If our taxes rise significantly, as they seem likely to, we can cut back on some things. The (legal) immigrant from Mexico who owns the lawn service we employ will suffer, as will the (legal) immigrant from Poland who cleans our house a few times a month. We can cancel our cell phones and some cable channels, as well as take our daughter from her art class at the community art center, but these are only a few hundred dollars per month in total. But more importantly, what is the theory under which collecting this money in taxes and deciding in Washington how to spend it is superior to our decisions? Ask the entrepreneurs we employ and the new arrivals they employ in turn whether they prefer to work for us or get a government handout.
I’ll let you decide for yourself what to think.  I rather liked how it was picked apart over at the Daily Kos, myself.
Advertisements
Posted in Politics. Tags: , , , , , . Comments Off on Cry me a river (or listening to the “poor” wealthy folk whine about taxes)

My thoughts on the 9th anniversary of the terrorist attacks of 11 September 2001

My heart and thoughts go out to the families and friends of those who were victims of 9/11.  I’ll never forget that day (or the whole week that followed).

I was on my way to work when I learned of the attacks.  I was at a bus stop, waiting for the bus, when I called my mom about something on my cell phone.  She just assumed I was calling about the attacks.  Then she told me. It was about 90 minutes after the 2nd plane had hit the World Trade Center.  I remember thinking and saying that it was  like something out of a movie.

When I arrived at work (was working a 11-7 shift), they had TVs on and tuned to CNN. The office was unusually quiet.

I was a Travel Agent in a call center then and it was weird not getting any calls for days.   I remember a group of us in the office (about 15 of the 80 or so that worked there) gathering to pray (I’m agnostic, but joined them anyway). We were all crying.

I also had a preplanned flight (several days later) for myself that was almost canceled (well all flights had been canceled but the question was, would mine be reinstated – it was for the Saturday following 9/11).  I got a call the night before from the airline stating it was and to arrive at the airport 2 hours early.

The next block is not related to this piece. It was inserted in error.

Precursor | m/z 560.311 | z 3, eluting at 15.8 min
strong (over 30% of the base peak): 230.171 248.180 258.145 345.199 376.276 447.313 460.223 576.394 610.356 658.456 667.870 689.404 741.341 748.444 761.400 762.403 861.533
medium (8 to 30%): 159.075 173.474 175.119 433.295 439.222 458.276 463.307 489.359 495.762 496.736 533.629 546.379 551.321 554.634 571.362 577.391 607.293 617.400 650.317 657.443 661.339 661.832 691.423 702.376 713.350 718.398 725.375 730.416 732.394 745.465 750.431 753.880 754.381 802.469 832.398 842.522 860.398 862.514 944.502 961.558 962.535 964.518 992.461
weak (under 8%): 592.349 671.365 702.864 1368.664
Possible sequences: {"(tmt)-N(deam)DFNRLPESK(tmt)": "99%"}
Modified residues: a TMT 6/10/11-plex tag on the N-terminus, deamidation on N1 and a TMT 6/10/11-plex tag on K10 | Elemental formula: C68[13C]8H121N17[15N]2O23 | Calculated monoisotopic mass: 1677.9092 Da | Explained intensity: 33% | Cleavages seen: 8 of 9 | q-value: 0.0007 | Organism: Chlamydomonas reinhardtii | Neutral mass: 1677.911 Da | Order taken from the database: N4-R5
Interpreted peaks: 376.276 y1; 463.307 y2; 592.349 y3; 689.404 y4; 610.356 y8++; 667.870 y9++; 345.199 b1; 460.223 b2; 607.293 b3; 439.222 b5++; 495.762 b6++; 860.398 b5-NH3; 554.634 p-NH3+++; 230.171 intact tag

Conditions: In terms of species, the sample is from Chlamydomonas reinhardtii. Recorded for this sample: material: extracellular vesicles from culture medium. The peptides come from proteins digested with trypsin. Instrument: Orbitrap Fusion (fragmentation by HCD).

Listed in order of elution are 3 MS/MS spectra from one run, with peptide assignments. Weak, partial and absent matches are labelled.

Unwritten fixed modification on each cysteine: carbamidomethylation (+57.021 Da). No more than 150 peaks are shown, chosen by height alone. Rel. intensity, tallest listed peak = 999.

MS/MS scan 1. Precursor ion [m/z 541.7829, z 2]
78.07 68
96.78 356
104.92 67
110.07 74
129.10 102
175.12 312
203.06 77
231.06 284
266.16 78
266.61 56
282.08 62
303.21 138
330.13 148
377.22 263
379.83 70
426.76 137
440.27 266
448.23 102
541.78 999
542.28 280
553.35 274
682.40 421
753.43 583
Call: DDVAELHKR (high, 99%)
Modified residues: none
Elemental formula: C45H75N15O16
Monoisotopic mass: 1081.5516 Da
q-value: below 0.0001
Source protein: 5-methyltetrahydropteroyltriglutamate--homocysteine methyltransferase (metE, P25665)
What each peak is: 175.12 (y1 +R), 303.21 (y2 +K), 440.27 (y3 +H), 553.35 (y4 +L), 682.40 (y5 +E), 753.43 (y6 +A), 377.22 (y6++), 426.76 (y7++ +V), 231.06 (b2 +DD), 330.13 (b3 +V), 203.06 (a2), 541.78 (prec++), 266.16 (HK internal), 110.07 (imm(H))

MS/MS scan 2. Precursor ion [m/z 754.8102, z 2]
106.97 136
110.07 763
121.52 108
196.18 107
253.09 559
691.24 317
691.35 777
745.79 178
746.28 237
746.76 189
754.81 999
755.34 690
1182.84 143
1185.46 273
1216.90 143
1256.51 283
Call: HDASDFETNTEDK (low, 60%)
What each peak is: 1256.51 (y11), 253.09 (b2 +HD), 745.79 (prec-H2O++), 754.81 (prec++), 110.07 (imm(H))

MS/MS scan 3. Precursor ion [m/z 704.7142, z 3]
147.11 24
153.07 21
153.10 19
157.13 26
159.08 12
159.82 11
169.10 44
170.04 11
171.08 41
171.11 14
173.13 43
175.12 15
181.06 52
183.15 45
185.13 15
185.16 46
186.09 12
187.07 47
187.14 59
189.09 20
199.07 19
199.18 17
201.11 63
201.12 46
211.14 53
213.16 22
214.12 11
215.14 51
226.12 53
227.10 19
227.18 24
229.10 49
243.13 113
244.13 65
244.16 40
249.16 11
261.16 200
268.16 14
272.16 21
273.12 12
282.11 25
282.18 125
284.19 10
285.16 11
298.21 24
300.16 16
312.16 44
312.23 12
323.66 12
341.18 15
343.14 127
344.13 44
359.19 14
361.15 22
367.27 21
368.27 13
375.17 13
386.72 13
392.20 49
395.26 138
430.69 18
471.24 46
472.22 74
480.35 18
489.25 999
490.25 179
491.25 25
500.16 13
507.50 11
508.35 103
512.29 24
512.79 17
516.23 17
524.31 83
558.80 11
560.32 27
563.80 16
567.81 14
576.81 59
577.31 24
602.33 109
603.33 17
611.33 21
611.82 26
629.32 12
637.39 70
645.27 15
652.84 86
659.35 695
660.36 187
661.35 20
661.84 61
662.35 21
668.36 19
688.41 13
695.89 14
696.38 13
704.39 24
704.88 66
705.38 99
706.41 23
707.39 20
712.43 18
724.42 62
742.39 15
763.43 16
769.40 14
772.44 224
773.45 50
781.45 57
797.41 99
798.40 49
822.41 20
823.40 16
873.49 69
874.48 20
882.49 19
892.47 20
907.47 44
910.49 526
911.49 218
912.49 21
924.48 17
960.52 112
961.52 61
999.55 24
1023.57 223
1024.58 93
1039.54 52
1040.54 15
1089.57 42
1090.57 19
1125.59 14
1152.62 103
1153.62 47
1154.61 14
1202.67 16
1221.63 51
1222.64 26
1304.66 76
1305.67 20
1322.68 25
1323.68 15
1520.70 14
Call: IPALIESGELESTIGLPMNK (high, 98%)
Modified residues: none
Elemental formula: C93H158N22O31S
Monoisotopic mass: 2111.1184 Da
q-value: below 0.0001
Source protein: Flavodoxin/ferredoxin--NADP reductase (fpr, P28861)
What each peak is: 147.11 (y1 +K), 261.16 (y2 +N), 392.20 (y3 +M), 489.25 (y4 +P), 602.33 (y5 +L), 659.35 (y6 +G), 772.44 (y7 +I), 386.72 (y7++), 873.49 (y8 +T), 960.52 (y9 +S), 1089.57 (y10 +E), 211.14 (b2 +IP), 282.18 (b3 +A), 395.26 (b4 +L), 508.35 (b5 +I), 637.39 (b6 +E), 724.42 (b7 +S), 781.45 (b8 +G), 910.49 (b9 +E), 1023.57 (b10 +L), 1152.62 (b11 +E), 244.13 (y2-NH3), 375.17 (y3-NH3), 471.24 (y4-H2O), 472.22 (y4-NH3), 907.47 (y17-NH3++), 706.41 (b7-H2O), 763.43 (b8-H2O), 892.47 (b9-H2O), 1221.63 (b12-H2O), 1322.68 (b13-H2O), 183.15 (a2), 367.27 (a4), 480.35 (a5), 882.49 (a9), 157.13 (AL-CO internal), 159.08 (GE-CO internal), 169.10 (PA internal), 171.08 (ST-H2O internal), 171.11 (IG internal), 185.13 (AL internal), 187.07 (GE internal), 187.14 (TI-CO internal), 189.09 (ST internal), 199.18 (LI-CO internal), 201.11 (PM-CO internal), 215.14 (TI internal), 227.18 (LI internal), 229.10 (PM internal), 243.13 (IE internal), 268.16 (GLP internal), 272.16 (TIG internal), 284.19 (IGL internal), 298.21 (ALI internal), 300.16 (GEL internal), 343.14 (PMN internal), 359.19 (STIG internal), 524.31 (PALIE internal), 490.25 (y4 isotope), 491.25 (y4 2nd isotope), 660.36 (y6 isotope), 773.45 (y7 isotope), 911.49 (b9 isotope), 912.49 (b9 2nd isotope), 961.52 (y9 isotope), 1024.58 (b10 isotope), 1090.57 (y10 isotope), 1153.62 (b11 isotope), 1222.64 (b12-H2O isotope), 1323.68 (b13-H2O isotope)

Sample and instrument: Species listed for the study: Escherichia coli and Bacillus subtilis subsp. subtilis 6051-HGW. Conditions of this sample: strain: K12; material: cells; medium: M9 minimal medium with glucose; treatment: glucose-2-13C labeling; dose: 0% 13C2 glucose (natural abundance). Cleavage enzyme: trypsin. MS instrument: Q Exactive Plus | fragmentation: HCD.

There were armed national guard troops walking on the tarmac and standing on the roof of the concourses and terminal.

I remember the captain thanking us for flying @ that time. And saying a few words about 9/11.  The cabin was 3/4 empty and deathly quiet for it’s 2 1/2 hour duration.

I also had no TV at home that week. I couldn’t afford to pay my cable bill at the time so my cable had been cut off.  I lived in an apartment where rabbit ears would not work.  So I missed most all of the TV coverage for days.  It was 2 weeks later that I got my cable back.   I had to wait a year for the first anniversary, when networks replayed the tape of several hours of coverage that day.  I remember crying all over again.  It was just amazing to me that this all happened.

With that said, the next person who says “never forget” is gonna get bitch slapped! Trust me, I won’t forget!

President Obama’s Address to Congress

Awesome, no?

One of his best speeches, ever.

Posted in Politics. Tags: , , , , . Comments Off on President Obama’s Address to Congress

WTF?!?!

http://www.nypost.com/delonas/2009/02/02182009.jpg

https://i0.wp.com/www.nypost.com/delonas/2009/02/02182009.jpg

The New York Post is owned by Rupert Murdoch’s News Corp.
Boycott all things News Corp (including but by no means limited to, 20th Century Fox Films, Fox Television Network, Fox Sports Channel, Fox News Channel, HarperCollins Books, Parents Magazine and many more) and their advertisers.

WTF was the New York Post thinking?

Posted in Politics, Racism. Tags: , , , . Comments Off on WTF?!?!

The Inauguration

I can’t think of what to say so….


I’ll just say this:

WOW

Posted in Politics. Comments Off on The Inauguration

Condi Rice: People will soon thank Bush for what he’s done

Secretary of State Condoleezza Rice said [presumably with a straight face] that despite President Bush’s low approval ratings, people will soon “start to thank this president for what he’s done.”

Now that was good for a laugh!

read more | digg story

Posted in Bush, Iraq, Politics. Tags: , , , . Comments Off on Condi Rice: People will soon thank Bush for what he’s done

Yes we can and yes we did!

And I was so overjoyed that I cried on and off for two hours!

Yes we can and yes we did!

Posted in Politics. Tags: , , , , , , . Comments Off on Yes we can and yes we did!